In the recent India-China stand-off in Ladakh, two names became the talk of the town: Ghulam Rassul Galwan and Sir Francis Edward Younghusband (1863-1942). The former’s name came to the fore because China had infiltrated into the Galwan Valley in Ladakh that is believed to have been discovered by Ghulam Rassul Galwan and in whose name it continues to be till date. The latter’s name became known for having written ‘Foreword’ to Galwan’s book Servant of Sahibs which is one of the best 19th century accounts of Galwan’s expeditions in Ladakh with Europeans including Younghusband who was an English soldier, explorer, leader of an expedition to Lhasa, and the founder of the World Fellowship of Faiths. He was posted to India in 1882. He was so obsessed with expeditions and exploration that he took leave from service in 1886 and went across Central Asia, Mongolia and Sinkiang. He later on entered Kashmir through the Mustagh Pass. Younghusband published Kashmir in 1909 and dedicated it TO HIS HIGHNESS MAJOR-GENERAL MAHARAJA SIRI PRATAP SINGH G.C.S.I. MAHARAJA OF JAMMU AND KASHMIR. I don’t know why the translator names the book as Kashmir as it was since in records its title is simply Kashmir which the author says he wrote in collaboration with Major E Molyneux who painted the book.
There are fourteen chapters in the original book which have been translated into Urdu by the translator. Why did the translator choose this book for translation? In his preface ‘apni baat’, he says that different Europeans like Sir Walter Lawrence, Tyndale Bisco and Sir Francis Younghusband have in their own ways talked about the valley of Kashmir in their books Vale of Kashmir, Kashmir Under Sunlight and Shade and Kashmir as it was [sic], respectively, but he chose the last one as other two books had already been translated and that he wanted to take a lead in translating the Younghusband book in Urdu: “raaqim ne iss khayal se ki koyi aur iss kitab ko bhi Urdu ka jama na pehnaye fauran iss par kaam shuru’ kia” (12; note: numerals refer to the page numbers of the Urdu version). He praises the author for presenting Kashmir and his views in a unique way (13).
There are fourteen chapters both in the original and the translated version of the book which are as follows (Note: I have used Roman script for Urdu):
Ch I: Scenery and Seasons (Qudrati manazir aur mausum)
Ch II: Travel in Kashmir (Kashmir ka safar)
Ch III: Srinagar and Neighbourhood (Srinagar aur iske mazafaat)
Ch IV: The Residency Garden (Sarkari iqamat gah aur subzazar)
Ch V: Gulmarg (Gulmarg)
Ch VI: The Valleys and Places of Interest (Wadiyan aur dilchasp maqamat)
Ch VII: Sport (khel)
Ch VIII: The People (Loag)
Ch IX: The History of Kashmir (Tarikh-i-Kashmir)
Ch X: Administration (Intizamiyah)
Ch XI: Products And Manufactures (Masnu’at aur paidawar)
Ch XII: The Electrical Scheme (Bijli ka mansoobah)
Ch XIII: The Peaks and Mountain Ranges (Pahadoon ka silsila)
Ch XIV: The Story of the Mountains (Pahadoon ki kahani)
As is evident from the titles of the chapters, Nisar Gilani has been successful in translating the original into Urdu as faithfully as he could. Kashmir Ek Bazyaft takes you back to the times in Kashmir when travelling to it was rather a difficult business. Although it had attracted Europeans since times immemorial, not many would visit the valley because of its bad communication links. However, those who did got mesmerised by its beauty and charm and wrote about it in their books. Their travelogues have therefore assumed a significance in our annals as they give us a detailed account of both the place and the people not only of the valley of Kashmir but also beyond it—Ladakh for instance. On that account, the Urdu version of an old book like Kashmir must be taken as refreshing our past and a treat to read in a language which we are more familiar—Urdu. This way the translator has taken the book out of the elite fold into the commoners’ arena so that those who find it difficult to understand Younghusband in English are able to read him in their most favoured language. The translator has taken pains to retain the essence of the original knowing very well that any translation from one to another leaves many gaps (13). He has done a commendable job in choosing a classic travelogue that sheds a lot of light on Kashmir’s topography, its flora and fauna, its mountains and rivers, its scenic beauty and links with the outside world. The bewitching beauty of Kashmir had enticed Bernier also whom Younghusband has mentioned in his book: “Bernier, the first European to enter Kashmir, writing in 1665, says: “In truth, the kingdom surpasses in beauty all that my warmest imagination had anticipated.”” The translator tells you the same thing in Urdu: “Bernier, pehle urupi hain jo kashmir main warid huye. saal 1665 main unki tehreer kardah kitabcha main yeh darj hai ki mumlikat-i-kashmir unki nazar main khayali tasavuraat se baalatar aur nihayat jameel hai.”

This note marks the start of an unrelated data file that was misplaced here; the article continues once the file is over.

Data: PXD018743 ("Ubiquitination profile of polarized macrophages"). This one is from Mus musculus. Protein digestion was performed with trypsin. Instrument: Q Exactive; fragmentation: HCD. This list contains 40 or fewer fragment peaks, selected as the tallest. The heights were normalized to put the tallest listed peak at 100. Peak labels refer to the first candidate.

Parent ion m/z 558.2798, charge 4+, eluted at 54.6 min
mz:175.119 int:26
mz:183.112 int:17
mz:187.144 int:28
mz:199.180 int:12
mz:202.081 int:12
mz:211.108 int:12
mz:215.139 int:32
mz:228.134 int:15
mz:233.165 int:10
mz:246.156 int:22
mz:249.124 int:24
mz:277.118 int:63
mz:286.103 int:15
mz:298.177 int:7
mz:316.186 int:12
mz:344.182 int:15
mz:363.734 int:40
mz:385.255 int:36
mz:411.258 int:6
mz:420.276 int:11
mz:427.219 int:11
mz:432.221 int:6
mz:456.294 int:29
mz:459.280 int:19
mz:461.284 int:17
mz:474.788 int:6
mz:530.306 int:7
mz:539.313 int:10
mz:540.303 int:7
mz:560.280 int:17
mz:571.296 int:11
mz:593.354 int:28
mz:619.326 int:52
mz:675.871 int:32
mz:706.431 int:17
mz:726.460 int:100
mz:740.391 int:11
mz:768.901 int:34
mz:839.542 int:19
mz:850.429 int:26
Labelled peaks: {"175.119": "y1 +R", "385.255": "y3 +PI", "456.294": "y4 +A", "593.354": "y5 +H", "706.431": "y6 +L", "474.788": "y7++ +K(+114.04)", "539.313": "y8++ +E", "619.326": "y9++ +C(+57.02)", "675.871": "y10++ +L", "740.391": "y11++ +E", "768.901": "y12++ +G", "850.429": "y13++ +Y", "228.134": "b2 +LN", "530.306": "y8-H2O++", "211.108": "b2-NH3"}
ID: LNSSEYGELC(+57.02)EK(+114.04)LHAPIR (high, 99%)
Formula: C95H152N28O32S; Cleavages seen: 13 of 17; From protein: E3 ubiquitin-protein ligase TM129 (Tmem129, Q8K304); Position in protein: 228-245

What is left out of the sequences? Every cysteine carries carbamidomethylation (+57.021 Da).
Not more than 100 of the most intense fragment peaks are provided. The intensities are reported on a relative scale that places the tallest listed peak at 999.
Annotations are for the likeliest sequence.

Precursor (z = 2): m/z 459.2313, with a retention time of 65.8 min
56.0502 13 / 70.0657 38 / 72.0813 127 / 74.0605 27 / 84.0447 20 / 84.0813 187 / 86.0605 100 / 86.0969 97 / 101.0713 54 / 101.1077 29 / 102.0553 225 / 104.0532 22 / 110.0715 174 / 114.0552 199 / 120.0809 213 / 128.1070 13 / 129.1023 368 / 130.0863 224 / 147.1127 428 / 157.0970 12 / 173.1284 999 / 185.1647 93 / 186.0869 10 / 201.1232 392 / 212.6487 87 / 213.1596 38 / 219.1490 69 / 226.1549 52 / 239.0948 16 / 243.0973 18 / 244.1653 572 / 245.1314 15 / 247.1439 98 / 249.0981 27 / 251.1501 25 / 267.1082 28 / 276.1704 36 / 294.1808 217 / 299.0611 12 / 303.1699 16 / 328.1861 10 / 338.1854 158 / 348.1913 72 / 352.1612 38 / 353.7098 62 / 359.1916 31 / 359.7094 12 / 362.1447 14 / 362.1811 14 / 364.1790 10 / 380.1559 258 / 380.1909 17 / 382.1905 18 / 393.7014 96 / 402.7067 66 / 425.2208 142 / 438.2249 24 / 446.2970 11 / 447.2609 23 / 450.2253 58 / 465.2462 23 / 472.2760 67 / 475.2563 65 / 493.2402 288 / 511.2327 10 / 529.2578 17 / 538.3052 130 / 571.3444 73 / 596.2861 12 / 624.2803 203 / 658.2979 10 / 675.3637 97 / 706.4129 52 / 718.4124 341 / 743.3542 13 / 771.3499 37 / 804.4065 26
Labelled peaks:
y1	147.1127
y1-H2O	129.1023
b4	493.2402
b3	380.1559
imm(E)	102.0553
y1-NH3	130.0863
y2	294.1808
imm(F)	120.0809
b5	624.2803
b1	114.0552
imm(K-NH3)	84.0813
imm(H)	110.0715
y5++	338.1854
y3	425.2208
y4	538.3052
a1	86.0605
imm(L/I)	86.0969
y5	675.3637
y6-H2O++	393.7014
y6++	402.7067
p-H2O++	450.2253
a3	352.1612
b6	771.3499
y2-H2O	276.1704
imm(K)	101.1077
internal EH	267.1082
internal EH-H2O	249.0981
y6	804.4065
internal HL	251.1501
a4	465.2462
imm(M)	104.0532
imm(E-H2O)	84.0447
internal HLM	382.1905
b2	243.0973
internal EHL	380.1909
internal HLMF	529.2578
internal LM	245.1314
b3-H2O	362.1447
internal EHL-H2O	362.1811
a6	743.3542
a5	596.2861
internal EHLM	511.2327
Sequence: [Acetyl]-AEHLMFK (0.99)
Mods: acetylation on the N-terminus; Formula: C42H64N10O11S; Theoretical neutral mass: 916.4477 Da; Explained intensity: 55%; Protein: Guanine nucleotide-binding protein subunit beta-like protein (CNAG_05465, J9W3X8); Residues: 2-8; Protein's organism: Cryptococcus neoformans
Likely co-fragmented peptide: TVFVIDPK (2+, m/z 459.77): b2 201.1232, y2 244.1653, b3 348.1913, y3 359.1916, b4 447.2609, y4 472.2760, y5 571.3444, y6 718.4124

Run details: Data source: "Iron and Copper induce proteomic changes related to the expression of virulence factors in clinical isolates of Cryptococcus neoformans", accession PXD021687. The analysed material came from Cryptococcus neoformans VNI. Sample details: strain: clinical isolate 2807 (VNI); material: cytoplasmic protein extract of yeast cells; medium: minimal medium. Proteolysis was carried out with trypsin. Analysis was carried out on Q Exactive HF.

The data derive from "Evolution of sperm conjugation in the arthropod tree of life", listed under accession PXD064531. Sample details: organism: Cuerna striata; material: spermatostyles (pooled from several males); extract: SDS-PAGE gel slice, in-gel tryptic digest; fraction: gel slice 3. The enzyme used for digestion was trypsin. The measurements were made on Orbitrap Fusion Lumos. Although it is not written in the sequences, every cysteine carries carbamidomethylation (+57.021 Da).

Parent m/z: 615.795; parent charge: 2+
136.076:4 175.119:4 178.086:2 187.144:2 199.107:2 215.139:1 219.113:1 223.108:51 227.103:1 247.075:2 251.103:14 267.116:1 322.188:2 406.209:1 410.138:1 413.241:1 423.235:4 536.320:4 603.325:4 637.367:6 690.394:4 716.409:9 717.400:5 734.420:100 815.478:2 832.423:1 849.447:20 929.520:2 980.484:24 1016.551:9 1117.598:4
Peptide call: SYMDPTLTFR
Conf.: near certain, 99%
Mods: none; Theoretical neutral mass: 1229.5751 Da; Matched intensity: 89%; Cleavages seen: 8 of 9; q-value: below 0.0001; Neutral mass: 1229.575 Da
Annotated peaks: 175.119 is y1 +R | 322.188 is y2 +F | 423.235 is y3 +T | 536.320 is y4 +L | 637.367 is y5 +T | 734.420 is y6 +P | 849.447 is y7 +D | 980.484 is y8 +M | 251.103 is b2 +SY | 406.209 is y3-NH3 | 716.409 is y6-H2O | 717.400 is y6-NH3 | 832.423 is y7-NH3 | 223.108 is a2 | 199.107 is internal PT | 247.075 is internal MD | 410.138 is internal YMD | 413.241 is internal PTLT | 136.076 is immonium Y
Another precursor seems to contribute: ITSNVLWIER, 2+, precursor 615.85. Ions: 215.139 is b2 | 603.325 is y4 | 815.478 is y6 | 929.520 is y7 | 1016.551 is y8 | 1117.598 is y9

I am not a Persian knowing person like the translator, Nisar Gilani, but after looking at the title I got a little confused. Whether it is simply Kashmir or Kashmir as it was [sic], I can’t understand how ‘Bazyaft’ justifies its Urdu rendering? ‘Bazyaft’ is a Persian word which means the resumption of anything; a deduction, a stoppage” according to the Steingass Persian-English Dictionary. Rekhta.org also gives similar meanings: “Noun, Feminine: regaining, recovery, retrieval, resumption, getting back.” In fact, the translator also hasn’t mentioned why he called the book Kashmir Ek Bazyaft, but I am confident that as a Persian scholar, he will have his reasons for using the expression ‘Bazyaft’.
The book has a colourful hard cover that projects Kashmir in its scenic beauty. Both its printing and paper are of high quality. I am sure Urdu lovers would find the book very interesting and appreciate the translator for undertaking such an enterprise.